Flight Crew Expectation Bias


Expectation bias has been described in research cited in a U.S. National Transportation Safety Board (NTSB) aircraft incident report as “a psychological concept associated with perception and decision making that can allow a mistaken assessment to persist.” (Bhattacherjee 2001) Expectation bias, and the related confirmation basis, can cause a person’s incorrect belief to persist despite available contradictory evidence.

In A Practical Guide for Improving Flight Path Monitoring, the Active Pilot Monitoring Working Group said that “individuals are vulnerable to thinking they see what they expect to see … . Inattention blindness, change blindness and expectation bias are not manifestations of laziness, but simply are part of the way everyone’s brain processes information.”

Expectation bias occurs when a pilot hears or sees something that he or she expects to hear or see rather than what actually may be occurring. That expectation often is driven by experience or repetition. For example, if a pilot is regularly cleared to cross a particular runway during operations at a familiar aerodrome, he/she may come to “expect” the clearance. This could cause a potentially dangerous situation if on a particular day, the pilot actually is instructed not to cross the runway in question due to another aircraft landing or taking off.

The same bias can extend to what the flight crew sees, or thinks it sees. For example, on 20 Aug. 2008, a misconfigured Spanair McDonnell Douglas MD-82 (MD82, Madrid Barajas Spain, 2008) crashed on takeoff from Madrid-Barajas Airport. It was established that the flight crew, with the aircraft commander as pilot flying, had unintentionally attempted the takeoff without setting the flaps/slats to the required and intended position.

Expectation bias likely played a role when the first officer called out a flap setting of 11 degrees while conducting both the takeoff briefing and the final check before takeoff. “There is a natural tendency for the brain to ‘see’ what it is used to seeing (look without seeing),” the final accident report said. “In this case, the first officer, accustomed to doing the final checks almost automatically, was highly vulnerable to this type of error. … The captain, for his part, should have been monitoring to ensure that the answers being read aloud by the first officer corresponded to the actual state of the controls.”

NTSB has investigated numerous accidents and incidents involving pilot errors resulting from expectation bias, particularly in night VMC when fewer clues were available to pilots to aid in airport and runway identification. For example, in January 2014, a Boeing 737 landed at the wrong airport in Branson, Missouri, in night Visual Meteorological Conditions (VMC). The flight crew expected that the visually identified airport and runway were the intended destination and did not reference cockpit displays to verify the airport and runway. As a result, the airplane landed on Runway 12 at M. Graham Clark Downtown Airport instead of Runway 14 at Branson Airport.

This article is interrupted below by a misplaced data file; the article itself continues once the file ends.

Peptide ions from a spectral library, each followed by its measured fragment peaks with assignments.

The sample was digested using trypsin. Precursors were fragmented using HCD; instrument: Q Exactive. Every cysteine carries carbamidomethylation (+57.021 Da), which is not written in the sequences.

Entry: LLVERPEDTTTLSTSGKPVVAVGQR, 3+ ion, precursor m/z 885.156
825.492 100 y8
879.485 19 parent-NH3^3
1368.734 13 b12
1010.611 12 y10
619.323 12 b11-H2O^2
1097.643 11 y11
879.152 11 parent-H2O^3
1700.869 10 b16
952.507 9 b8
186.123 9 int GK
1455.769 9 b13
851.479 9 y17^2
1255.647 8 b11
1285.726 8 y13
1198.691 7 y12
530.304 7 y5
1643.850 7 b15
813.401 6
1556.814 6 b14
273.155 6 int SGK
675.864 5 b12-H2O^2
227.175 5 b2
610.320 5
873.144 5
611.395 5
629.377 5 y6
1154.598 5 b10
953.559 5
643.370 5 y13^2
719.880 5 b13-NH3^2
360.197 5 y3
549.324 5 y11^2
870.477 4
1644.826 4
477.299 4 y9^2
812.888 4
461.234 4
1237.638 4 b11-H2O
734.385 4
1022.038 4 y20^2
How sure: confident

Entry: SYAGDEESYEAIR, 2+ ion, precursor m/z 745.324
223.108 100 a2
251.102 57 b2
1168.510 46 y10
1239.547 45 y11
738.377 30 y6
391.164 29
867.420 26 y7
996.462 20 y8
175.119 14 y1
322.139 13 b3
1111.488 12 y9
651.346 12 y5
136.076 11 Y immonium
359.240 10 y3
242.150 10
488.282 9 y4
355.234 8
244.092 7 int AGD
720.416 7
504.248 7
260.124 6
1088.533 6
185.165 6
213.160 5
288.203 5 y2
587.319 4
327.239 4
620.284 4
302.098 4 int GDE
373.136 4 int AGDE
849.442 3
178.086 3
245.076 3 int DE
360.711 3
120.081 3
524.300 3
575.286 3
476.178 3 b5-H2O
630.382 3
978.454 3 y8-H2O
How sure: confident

The U.S. Federal Aviation Administration (FAA) said in 2012 that an analysis of runway incursion data showed that expectation bias is one of the most common causal factors in occurrences involving pilot deviations.


The FAA Safety Team said that pilots need to understand that expectation bias often affects the verbal transmission of information. When issued instructions by air traffic control, pilots should “focus on listening and repeat to yourself exactly what is said in your head — and then apply that information actively. Does the clearance make sense? If something doesn’t make sense (incorrect call sign, runway assignment, altitude, etc.), then query the controller about it.”

NTSB, in its final report on an incident in which an Air Canada Airbus A320 mistakenly lined up with an occupied taxiway on approach to San Francisco International Airport in night VMC (A320 / B789 / A343, San Francisco CA USA, 2017) said expectation bias occurs automatically and can be difficult to overcome once established because of its inherent strength.

One way to overcome expectation bias is through training that stresses active questioning of observations and recognizing the presence of conflicting cues. In addition to active questioning to overcome expectation bias, which may be prone to human limitations such as fatigue impairment, cockpit systems to improve crew positional awareness could provide a conspicuous cue of a misalignment with an intended landing surface. “The NTSB concludes that flight safety would be enhanced if airplanes landing at primary airports within Class B and Class C airspace were equipped with a cockpit system that provided flight crews with positional awareness information that is independent of, and dissimilar from, the current ILS backup capability for navigating to a runway.”

Accident & Incidents

  • MD82, Madrid Barajas Spain, 2008 (On 20 August 2008, a McDonnell Douglas MCDONNELL DOUGLAS MD-82 being operated by Spanair on a domestic scheduled passenger flight from Madrid Barajas to Gran Canaria crashed on departure immediately after becoming airborne from runway 36L in day Visual Meteorological Conditions (VMC) and impacted terrain to the east of the runway. The aircraft was destroyed by the impact and subsequent fire and 154 of the 172 occupants were killed with the remainder being seriously injured.)
  • A320 / B789 / A343, San Francisco CA USA, 2017 (On 7 July 2017, an Airbus A320 (C-FKCK) being operated by Air Canada on a scheduled international passenger flight from Toronto to San Francisco as AC759 was cleared to make an approach and land on runway 28R at destination in night VMC but instead lined up with its parallel taxiway on which four aircraft were waiting to depart and descended to about 60 feet agl and overflew two of those aircraft before climbing away.)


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